The Private Practice Start-Up

One of the reasons I’m passionate about helping other therapists get licensed is because of the freedom licensure provides. If you’re straight out of graduate school, it’s the gateway to your first job. If you’re further along, it’s a gateway that can potentially allow the freedom of independent practice.

Freedom might look different to everyone—for some it may involve rising to leadership positions in their agency, going into consulting work, or ultimately having your own practice.

Today I wanted to focus a little bit on giving some start-up advice to those who are pursuing their LCSW exam to go into private practice. By no means is it meant as a comprehensive guide to starting your own practice, but it might provide a basic frame for some of the things to think about when starting up.

  1. Get licensed. This is an obvious step :-). Even though the clinical exam will have a lot of mental health and psychotherapy-related material, it will still contain and bring you back to the foundations and values of social work. The clinical exam isn’t just testing your knowledge of mental health, but your integration of social work values (empowerment, systems theory, cultural competence, and social justice) with traditional psychiatric knowledge.
  2. Decide whether you want to take health insurance. Deciding whether or not to take insurance is a very personal decision since it might depend on many factors. On the one hand, insurance provides accessibility and affordability for people to access therapy. It can also help you reach out to ideal referral sources (for example, if your niche is working with educators or law enforcement, you can decide to take city insurance). On the other hand, it can raise some challenges like lower reimbursement rates, higher overhead (since you might have to hire a biller), and more time doing paperwork. This is a whole post within itself because money our ideas about it are totally clinical issues in their own form.
  3. Did you say niche? Yes, niche. While some practices can thrive on seeing everyone and anyone who comes through the door, and you always want to focus on increasing your clinical skills, you will do your best work by reflecting on which types of clients and issues you have worked with the best in the past. We can’t realistically be the jack of all trades for every single clinical struggle ever. While a niche may change or evolve, clients will be getting the best clinical care when the type of work you feel most excited about doing resonates with their personal pains and challenges.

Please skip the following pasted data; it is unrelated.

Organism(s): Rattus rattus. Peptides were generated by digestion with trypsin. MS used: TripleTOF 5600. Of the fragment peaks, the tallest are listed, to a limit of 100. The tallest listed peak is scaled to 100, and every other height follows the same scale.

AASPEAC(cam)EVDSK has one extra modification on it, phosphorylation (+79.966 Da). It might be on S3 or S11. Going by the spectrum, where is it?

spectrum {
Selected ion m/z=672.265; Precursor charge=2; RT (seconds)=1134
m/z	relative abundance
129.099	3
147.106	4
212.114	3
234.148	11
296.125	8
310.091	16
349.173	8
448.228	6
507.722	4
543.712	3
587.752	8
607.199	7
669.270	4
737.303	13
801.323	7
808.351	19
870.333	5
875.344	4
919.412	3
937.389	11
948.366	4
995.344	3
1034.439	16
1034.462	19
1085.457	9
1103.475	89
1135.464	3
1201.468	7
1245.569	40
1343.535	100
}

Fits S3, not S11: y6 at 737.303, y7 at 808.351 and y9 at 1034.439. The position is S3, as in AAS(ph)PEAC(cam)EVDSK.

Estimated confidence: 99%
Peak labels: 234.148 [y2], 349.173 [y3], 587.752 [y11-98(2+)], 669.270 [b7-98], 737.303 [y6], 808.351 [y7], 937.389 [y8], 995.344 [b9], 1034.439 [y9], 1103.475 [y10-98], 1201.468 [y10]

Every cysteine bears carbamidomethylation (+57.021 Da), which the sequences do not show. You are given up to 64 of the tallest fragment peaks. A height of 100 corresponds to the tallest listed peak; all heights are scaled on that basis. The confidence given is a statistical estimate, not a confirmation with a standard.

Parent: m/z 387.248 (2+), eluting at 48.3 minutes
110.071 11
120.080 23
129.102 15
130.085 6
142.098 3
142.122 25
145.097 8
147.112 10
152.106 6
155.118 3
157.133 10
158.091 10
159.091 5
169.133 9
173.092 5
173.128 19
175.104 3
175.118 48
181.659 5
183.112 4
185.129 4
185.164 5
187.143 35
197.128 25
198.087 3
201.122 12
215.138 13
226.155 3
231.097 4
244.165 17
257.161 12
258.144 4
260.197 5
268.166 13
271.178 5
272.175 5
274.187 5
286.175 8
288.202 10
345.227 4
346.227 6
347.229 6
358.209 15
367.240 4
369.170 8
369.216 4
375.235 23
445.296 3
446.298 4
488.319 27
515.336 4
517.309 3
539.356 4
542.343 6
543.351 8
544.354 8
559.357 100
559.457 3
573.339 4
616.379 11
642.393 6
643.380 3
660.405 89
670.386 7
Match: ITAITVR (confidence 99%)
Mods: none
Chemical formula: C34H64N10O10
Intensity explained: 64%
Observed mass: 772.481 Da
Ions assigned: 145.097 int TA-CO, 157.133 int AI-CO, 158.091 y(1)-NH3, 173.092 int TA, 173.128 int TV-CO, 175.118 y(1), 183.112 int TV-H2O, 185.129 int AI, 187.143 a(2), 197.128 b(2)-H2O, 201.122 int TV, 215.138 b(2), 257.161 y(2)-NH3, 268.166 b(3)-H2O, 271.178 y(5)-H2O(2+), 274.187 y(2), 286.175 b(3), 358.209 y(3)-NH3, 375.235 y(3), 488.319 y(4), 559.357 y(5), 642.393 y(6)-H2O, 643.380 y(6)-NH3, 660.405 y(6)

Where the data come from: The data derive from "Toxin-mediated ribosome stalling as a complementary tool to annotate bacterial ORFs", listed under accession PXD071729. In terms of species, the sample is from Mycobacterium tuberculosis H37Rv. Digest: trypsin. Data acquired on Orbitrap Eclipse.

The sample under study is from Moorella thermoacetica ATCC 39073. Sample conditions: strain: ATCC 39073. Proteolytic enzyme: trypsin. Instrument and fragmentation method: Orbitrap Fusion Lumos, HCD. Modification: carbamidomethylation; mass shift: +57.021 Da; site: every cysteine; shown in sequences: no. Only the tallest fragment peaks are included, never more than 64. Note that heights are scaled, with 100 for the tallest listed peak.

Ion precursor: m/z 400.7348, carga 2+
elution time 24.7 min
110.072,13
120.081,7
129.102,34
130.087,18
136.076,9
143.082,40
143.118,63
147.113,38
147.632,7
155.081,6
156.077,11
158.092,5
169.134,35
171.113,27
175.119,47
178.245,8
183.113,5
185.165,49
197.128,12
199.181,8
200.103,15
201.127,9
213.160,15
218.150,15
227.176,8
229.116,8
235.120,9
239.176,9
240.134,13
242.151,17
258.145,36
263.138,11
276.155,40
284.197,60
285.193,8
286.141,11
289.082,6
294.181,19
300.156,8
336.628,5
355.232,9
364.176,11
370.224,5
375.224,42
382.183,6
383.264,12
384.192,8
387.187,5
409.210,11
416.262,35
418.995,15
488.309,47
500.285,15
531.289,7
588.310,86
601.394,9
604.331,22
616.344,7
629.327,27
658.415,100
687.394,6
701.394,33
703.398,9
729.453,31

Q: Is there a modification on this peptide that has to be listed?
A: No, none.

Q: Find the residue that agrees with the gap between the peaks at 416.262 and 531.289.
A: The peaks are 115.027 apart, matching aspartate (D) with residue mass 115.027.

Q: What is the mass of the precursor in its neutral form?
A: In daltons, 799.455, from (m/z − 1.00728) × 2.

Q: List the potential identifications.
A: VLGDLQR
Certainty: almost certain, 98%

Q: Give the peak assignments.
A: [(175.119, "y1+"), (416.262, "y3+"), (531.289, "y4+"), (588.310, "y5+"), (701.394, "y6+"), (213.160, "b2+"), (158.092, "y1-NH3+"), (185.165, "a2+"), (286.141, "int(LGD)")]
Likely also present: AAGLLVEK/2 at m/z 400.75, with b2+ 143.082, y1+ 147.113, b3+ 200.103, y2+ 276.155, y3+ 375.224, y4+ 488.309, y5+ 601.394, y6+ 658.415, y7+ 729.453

4. Find space. This is one of the biggest barriers for people since it involves putting down a large amount of money. Also, whether you’re leaving agency work forever or just doing a part-time practice, signing a lease “makes this private practice stuff real.” Still, even in an expensive city, this doesn’t have to be the case. Many therapists are more than willing to sublet their unused office days to other therapists who are starting out, which can make for a really accessible gateway to branching out on your own.
  5. Systems.  Even before you see your first client and may think you can wing it with a pen and marble notebook, don’t.  Having systems in place will help make your billing, paperwork, and clinical work a lot more streamlined. Before I saw my first client, I invested in software to keep electronic charts, scheduling, and even billing insurance all in one place (so you might not even need a biller). Systems also means having a separate business account set up, and consulting with a lawyer to get information about how you want to set up your business (sole-proprietor, LLC, PLLC, etc.).
  6. Don’t do it alone. Going into private-practice requires a lot of support since it also involves integrating your clinician-self into an entrepreneur-self (which to some might seem like the antithesis of social work!–though trust me, it’s not really), and you want to reach out to people whom you can learn from and who can also hold you accountable to your goals. Whether you start by reading books, listening to podcasts, or joining online or in-person communities, you want to make sure that you’re doing the “inner work” in addition to the external work of creating a practice.
  7. Keep Learning. So I obviously created a number 7 on this list since I internalized hating the number 6 from religious/superstitious grandparents even after years of not aligning with those beliefs, but let’s roll with it. Even if you get your independent license, private practice is going to feel like a total reset of your learning journey in that you’re doing it from a different angle. Instead of only getting CEUs for the sake of getting them, invest in creating more depth and meaningfulness in the education you seek out. It will make the work that much more fulfilling and solidify the kind of message you want to deliver to your clients about their own personal journeys.

Ready to get licensed? Contact me.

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